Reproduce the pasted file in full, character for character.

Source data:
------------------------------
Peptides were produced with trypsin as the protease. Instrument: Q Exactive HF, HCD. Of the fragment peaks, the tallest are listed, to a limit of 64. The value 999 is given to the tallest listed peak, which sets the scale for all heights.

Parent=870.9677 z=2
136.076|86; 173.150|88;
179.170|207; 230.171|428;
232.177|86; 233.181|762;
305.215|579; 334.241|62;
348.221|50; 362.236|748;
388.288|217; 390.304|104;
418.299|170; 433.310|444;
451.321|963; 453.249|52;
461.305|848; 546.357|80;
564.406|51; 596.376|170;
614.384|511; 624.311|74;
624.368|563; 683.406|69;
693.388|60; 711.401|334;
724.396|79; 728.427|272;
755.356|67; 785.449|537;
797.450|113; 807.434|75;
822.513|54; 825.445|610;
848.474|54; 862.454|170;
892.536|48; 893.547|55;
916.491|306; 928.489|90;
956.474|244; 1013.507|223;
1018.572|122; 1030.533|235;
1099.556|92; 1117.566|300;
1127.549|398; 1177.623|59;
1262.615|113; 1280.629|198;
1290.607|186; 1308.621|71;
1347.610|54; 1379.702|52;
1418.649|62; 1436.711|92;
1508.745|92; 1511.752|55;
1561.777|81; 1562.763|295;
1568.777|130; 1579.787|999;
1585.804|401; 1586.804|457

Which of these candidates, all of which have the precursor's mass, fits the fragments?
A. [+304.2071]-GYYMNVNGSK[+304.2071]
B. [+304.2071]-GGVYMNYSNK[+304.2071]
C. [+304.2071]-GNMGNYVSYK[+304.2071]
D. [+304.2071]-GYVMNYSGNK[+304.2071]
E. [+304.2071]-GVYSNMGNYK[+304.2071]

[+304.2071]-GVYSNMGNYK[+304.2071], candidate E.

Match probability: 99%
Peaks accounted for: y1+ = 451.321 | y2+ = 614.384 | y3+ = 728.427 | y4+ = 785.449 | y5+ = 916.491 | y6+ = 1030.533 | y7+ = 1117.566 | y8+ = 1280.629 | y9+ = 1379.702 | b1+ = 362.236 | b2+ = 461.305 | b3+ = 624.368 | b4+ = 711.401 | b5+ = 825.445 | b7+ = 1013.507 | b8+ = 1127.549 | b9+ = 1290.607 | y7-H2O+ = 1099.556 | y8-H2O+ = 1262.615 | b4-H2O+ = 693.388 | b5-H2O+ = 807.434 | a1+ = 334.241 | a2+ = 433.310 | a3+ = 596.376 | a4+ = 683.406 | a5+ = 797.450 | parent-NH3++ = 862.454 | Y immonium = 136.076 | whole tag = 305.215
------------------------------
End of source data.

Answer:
Peptides were produced with trypsin as the protease. Instrument: Q Exactive HF, HCD. Of the fragment peaks, the tallest are listed, to a limit of 64. The value 999 is given to the tallest listed peak, which sets the scale for all heights.

Parent=870.9677 z=2
136.076|86; 173.150|88;
179.170|207; 230.171|428;
232.177|86; 233.181|762;
305.215|579; 334.241|62;
348.221|50; 362.236|748;
388.288|217; 390.304|104;
418.299|170; 433.310|444;
451.321|963; 453.249|52;
461.305|848; 546.357|80;
564.406|51; 596.376|170;
614.384|511; 624.311|74;
624.368|563; 683.406|69;
693.388|60; 711.401|334;
724.396|79; 728.427|272;
755.356|67; 785.449|537;
797.450|113; 807.434|75;
822.513|54; 825.445|610;
848.474|54; 862.454|170;
892.536|48; 893.547|55;
916.491|306; 928.489|90;
956.474|244; 1013.507|223;
1018.572|122; 1030.533|235;
1099.556|92; 1117.566|300;
1127.549|398; 1177.623|59;
1262.615|113; 1280.629|198;
1290.607|186; 1308.621|71;
1347.610|54; 1379.702|52;
1418.649|62; 1436.711|92;
1508.745|92; 1511.752|55;
1561.777|81; 1562.763|295;
1568.777|130; 1579.787|999;
1585.804|401; 1586.804|457

Which of these candidates, all of which have the precursor's mass, fits the fragments?
A. [+304.2071]-GYYMNVNGSK[+304.2071]
B. [+304.2071]-GGVYMNYSNK[+304.2071]
C. [+304.2071]-GNMGNYVSYK[+304.2071]
D. [+304.2071]-GYVMNYSGNK[+304.2071]
E. [+304.2071]-GVYSNMGNYK[+304.2071]

[+304.2071]-GVYSNMGNYK[+304.2071], candidate E.

Match probability: 99%
Peaks accounted for: y1+ = 451.321 | y2+ = 614.384 | y3+ = 728.427 | y4+ = 785.449 | y5+ = 916.491 | y6+ = 1030.533 | y7+ = 1117.566 | y8+ = 1280.629 | y9+ = 1379.702 | b1+ = 362.236 | b2+ = 461.305 | b3+ = 624.368 | b4+ = 711.401 | b5+ = 825.445 | b7+ = 1013.507 | b8+ = 1127.549 | b9+ = 1290.607 | y7-H2O+ = 1099.556 | y8-H2O+ = 1262.615 | b4-H2O+ = 693.388 | b5-H2O+ = 807.434 | a1+ = 334.241 | a2+ = 433.310 | a3+ = 596.376 | a4+ = 683.406 | a5+ = 797.450 | parent-NH3++ = 862.454 | Y immonium = 136.076 | whole tag = 305.215